Nova Scotia Power: it’s time to make shareholders pay for utility’s failures

A truck with the blue Nova Scotia Power logo is seen in the foreground. Behind it, a man wearing florescent yellow walks past another truck.
A Nova Scotia Power truck parked on Woodlawn Road in Dartmouth after Fiona, on Monday, Sept. 26, 2022.

Let’s start with this news item from October 31, 2023:

Nova Scotia Power asked regulators for permission to collect $24.6 million in Fiona-related operating costs — like meals, travel and overtime — from ratepayers over an unspecified period of time… “If costs from Hurricane Fiona cannot be deferred, they will need to be expensed in the current period, which precludes N.S. Power from being able to recover its prudently incurred costs,” Nova Scotia Power told regulators. “This would have a significant impact on the financial health of the utility.” (Emphasis added)

The short version: they want us to pay so that company shareholders can continue to enjoy their guaranteed profits.

What is they want us to pay for? Their failures.

Consider this, from an August 17, 2023, story by my colleague, Jennifer Henderson:

Nova Scotia Power must pay a fine of $750,000 for failing to meet performance targets in 2022…

Last year was the sixth consecutive year that Nova Scotia Power failed to meet certain metrics. The penalty is double the $350,000 the company was charged in 2021 but well short of the $25 million maximum contained in an amendment to the Public Utilities Act passed by the Houston government last April… 

Of 14 established performance standards, the utility did not meet five designed to improve reliability and customer service.

In its decision, the [Utilities and Review Board] wrote:

As previously stated by the Board, customers are entitled to receive an appropriate level of service for the rates and fees they are charged by the utility. It is not acceptable that non-compliance of the performance standards has become a normal occurrence…

[D]espite the changing climate, the need for a reliable electrical grid is at least as important (and likely more important) than ever. If more frequent and damaging storms are becoming the ‘new normal’, NS Power needs to ensure that its performance, not just its investment plans, keeps up with these changes.

…The UARB reviews performance standards annually. Next year, the regulator says failing to meet performance standards in 2023 could cost the utility up to $25 million in fines as a result of a change to the Public Utilities Act.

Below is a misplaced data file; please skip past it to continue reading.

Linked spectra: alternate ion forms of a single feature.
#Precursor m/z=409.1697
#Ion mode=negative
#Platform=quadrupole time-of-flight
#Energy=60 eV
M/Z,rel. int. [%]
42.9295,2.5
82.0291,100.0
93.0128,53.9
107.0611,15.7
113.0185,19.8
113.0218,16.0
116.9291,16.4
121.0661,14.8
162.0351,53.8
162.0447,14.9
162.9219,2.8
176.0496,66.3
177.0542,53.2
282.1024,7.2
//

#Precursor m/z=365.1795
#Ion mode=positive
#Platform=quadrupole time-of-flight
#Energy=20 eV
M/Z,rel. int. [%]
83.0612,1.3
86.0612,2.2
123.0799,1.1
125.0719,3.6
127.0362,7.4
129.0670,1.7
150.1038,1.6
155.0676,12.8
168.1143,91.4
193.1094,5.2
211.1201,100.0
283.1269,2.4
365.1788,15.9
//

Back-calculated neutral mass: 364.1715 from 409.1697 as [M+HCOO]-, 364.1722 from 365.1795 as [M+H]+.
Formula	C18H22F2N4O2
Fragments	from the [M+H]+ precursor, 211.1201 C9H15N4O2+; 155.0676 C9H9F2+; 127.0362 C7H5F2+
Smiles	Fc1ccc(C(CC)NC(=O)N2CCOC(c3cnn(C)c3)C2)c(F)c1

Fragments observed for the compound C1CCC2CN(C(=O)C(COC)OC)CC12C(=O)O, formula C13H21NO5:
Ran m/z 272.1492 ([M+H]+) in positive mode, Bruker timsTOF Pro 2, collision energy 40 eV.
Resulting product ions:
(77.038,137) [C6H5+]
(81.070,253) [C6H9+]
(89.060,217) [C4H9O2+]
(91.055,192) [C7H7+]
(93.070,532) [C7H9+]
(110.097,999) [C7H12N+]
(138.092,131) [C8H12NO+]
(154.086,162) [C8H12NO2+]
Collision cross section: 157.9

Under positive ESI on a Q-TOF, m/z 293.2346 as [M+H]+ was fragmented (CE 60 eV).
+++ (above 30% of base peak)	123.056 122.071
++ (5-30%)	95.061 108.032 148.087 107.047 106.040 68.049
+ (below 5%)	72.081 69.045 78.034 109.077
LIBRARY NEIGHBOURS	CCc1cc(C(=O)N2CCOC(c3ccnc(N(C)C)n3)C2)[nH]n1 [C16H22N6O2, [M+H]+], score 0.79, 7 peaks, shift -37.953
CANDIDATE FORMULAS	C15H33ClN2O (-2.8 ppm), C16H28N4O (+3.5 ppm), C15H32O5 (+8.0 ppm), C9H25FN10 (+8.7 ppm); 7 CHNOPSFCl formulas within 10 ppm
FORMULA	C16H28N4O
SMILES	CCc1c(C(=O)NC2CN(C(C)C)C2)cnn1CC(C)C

In June 2020, after the UARB had ordered Nova Scotia Power to refund customers $250,000 for failing — still/again — to live up to performance standards around service and reliability in the previous year, Henderson reported:

“Weather intensity is not a new phenomenon, nor is it an anomaly, since it has been observed for several years,” according to the written UARB decision signed by chair Peter Gurnham, vice-chair Roland Deveau, and board member Stephen Murphy. “With that knowledge, it is incumbent upon NS Power to ensure that it has taken sufficient measures to improve the resiliency of its network to withstand higher stresses and improve, or at least maintain, overall service reliability. Performance standards were established to promote continuous improvement. Changing weather patterns should be viewed as a challenge for improving performance, not as a reason for accepting deteriorating performance levels.”

And then there’s this, from a column I wrote in November 2021:

Rather than doubling efforts to improve its customer service and reliability, Nova Scotia Power’s deep thinkers have quadrupled down on a campaign to convince the provincial regulator to loosen those standards instead to ones they might actually be able to meet without breaking a sweat or — more importantly — wasting a lot of customer revenue that could be better spent on executive salaries and corporate dividends.

So, what about last month’s request by Nova Scotia Power that I noted at the beginning of this column?

If the UARB agrees, it means NSP customers — us — will be on the hook for another $25 million so that shareholders of our private monopoly electric utility can continue to receive their guaranteed 8.75 percent return on equity.

Recall that the company’s ongoing failures to provide reliable electrical service dates back to at least post-tropical storm Arthur in 2014 when 250,000 of 400,000 customers were left in the dark for up to a week because “the winds were higher than predicted.”

In 2016, the UARB established a set of more than a dozen performance and customer service benchmarks it ordered the company to meet. Those included everything from the frequency and length of power interruptions to the percentage of customer bills the company could estimate.

The company has failed to meet even half of those benchmarks every year since.

And yet its shareholders still pocket their 8.5 percent, thank you very much.

So far, the UARB has barely brushed air past the company’s wrist with fines that would be personal chump change for some of its Emera parent company’s top executives.

It’s past time for the UARB to demand accountability from the cossetted utility company, time to say a flat no to Nova Scotia Power’s current $25 million request, time to use its new powers to fine the company the maximum $25 million for its next round of reliability failures, and time to tell shareholders they won’t get their guaranteed return on investment again until company delivers the service Nova Scotians have a right to expect.

Now that might finally get their attention.


A version of this column originally appeared in the Halifax Examiner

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